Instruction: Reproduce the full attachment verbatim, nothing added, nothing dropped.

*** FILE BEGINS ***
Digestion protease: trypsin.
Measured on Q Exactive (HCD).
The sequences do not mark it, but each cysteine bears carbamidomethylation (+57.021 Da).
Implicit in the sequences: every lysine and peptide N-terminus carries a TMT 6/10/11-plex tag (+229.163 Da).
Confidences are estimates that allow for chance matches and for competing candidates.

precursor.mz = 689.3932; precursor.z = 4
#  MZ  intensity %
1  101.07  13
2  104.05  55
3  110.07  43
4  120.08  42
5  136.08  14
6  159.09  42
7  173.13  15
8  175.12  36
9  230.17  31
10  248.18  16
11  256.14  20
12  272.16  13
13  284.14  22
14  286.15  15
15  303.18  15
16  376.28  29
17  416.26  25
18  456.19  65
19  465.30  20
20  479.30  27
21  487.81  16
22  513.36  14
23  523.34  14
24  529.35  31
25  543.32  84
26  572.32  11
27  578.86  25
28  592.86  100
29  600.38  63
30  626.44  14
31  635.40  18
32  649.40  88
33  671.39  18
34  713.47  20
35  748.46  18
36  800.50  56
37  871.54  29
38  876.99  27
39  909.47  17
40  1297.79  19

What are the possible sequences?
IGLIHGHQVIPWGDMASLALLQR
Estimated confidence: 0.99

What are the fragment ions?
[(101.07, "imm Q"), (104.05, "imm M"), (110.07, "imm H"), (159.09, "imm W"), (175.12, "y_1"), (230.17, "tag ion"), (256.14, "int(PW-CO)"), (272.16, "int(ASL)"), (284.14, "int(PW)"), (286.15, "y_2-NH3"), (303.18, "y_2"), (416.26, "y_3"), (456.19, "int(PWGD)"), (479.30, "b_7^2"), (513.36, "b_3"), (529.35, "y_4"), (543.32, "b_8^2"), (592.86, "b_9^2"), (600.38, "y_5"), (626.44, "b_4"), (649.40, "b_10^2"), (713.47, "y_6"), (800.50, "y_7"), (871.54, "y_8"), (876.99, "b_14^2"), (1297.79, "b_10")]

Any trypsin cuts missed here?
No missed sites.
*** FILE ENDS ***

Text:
Digestion protease: trypsin.
Measured on Q Exactive (HCD).
The sequences do not mark it, but each cysteine bears carbamidomethylation (+57.021 Da).
Implicit in the sequences: every lysine and peptide N-terminus carries a TMT 6/10/11-plex tag (+229.163 Da).
Confidences are estimates that allow for chance matches and for competing candidates.

precursor.mz = 689.3932; precursor.z = 4
#  MZ  intensity %
1  101.07  13
2  104.05  55
3  110.07  43
4  120.08  42
5  136.08  14
6  159.09  42
7  173.13  15
8  175.12  36
9  230.17  31
10  248.18  16
11  256.14  20
12  272.16  13
13  284.14  22
14  286.15  15
15  303.18  15
16  376.28  29
17  416.26  25
18  456.19  65
19  465.30  20
20  479.30  27
21  487.81  16
22  513.36  14
23  523.34  14
24  529.35  31
25  543.32  84
26  572.32  11
27  578.86  25
28  592.86  100
29  600.38  63
30  626.44  14
31  635.40  18
32  649.40  88
33  671.39  18
34  713.47  20
35  748.46  18
36  800.50  56
37  871.54  29
38  876.99  27
39  909.47  17
40  1297.79  19

What are the possible sequences?
IGLIHGHQVIPWGDMASLALLQR
Estimated confidence: 0.99

What are the fragment ions?
[(101.07, "imm Q"), (104.05, "imm M"), (110.07, "imm H"), (159.09, "imm W"), (175.12, "y_1"), (230.17, "tag ion"), (256.14, "int(PW-CO)"), (272.16, "int(ASL)"), (284.14, "int(PW)"), (286.15, "y_2-NH3"), (303.18, "y_2"), (416.26, "y_3"), (456.19, "int(PWGD)"), (479.30, "b_7^2"), (513.36, "b_3"), (529.35, "y_4"), (543.32, "b_8^2"), (592.86, "b_9^2"), (600.38, "y_5"), (626.44, "b_4"), (649.40, "b_10^2"), (713.47, "y_6"), (800.50, "y_7"), (871.54, "y_8"), (876.99, "b_14^2"), (1297.79, "b_10")]

Any trypsin cuts missed here?
No missed sites.